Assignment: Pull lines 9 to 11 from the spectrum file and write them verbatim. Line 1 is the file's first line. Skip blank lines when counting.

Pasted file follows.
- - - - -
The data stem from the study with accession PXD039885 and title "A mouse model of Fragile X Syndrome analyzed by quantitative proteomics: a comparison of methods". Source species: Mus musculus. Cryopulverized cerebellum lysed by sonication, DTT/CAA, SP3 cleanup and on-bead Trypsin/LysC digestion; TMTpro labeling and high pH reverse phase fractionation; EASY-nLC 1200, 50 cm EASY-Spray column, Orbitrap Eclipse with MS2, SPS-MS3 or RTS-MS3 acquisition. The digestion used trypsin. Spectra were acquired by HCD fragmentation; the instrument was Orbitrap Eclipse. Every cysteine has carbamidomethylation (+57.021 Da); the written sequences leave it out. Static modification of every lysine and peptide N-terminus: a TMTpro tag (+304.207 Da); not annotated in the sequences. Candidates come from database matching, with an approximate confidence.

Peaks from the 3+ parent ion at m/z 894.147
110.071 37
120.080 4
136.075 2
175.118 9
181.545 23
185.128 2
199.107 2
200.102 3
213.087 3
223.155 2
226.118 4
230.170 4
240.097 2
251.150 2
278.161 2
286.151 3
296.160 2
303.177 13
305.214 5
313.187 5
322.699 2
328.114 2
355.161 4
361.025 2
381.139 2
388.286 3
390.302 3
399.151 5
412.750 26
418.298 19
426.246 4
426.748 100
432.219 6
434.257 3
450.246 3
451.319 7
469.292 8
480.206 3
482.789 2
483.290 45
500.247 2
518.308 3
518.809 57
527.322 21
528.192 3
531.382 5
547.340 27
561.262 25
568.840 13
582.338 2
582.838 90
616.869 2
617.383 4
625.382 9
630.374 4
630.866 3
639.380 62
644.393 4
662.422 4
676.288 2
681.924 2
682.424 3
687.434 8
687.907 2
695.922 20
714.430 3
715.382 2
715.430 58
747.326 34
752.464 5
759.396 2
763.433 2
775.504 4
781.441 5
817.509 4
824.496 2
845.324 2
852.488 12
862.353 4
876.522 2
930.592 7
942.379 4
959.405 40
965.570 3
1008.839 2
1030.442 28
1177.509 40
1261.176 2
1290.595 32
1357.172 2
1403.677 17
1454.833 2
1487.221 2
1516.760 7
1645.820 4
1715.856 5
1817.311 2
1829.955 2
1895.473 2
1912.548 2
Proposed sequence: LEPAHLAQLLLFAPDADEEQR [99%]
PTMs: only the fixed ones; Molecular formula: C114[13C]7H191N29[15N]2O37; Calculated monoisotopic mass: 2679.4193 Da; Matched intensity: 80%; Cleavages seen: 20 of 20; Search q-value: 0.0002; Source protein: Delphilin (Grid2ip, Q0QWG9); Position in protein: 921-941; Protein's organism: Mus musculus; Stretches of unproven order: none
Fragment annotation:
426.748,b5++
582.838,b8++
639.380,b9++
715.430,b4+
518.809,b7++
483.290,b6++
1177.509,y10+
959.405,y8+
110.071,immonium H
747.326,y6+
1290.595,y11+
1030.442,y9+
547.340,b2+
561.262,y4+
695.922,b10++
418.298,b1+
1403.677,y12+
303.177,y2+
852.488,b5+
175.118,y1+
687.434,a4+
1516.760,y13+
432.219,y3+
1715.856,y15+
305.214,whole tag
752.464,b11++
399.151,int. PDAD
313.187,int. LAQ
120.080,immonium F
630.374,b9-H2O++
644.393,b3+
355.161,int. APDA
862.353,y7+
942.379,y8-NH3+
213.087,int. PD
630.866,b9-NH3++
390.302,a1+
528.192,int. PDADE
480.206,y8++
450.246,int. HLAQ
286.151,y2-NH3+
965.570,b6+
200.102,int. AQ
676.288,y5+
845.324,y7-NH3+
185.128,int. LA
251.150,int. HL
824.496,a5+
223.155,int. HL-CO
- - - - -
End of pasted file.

199.107 2
200.102 3
213.087 3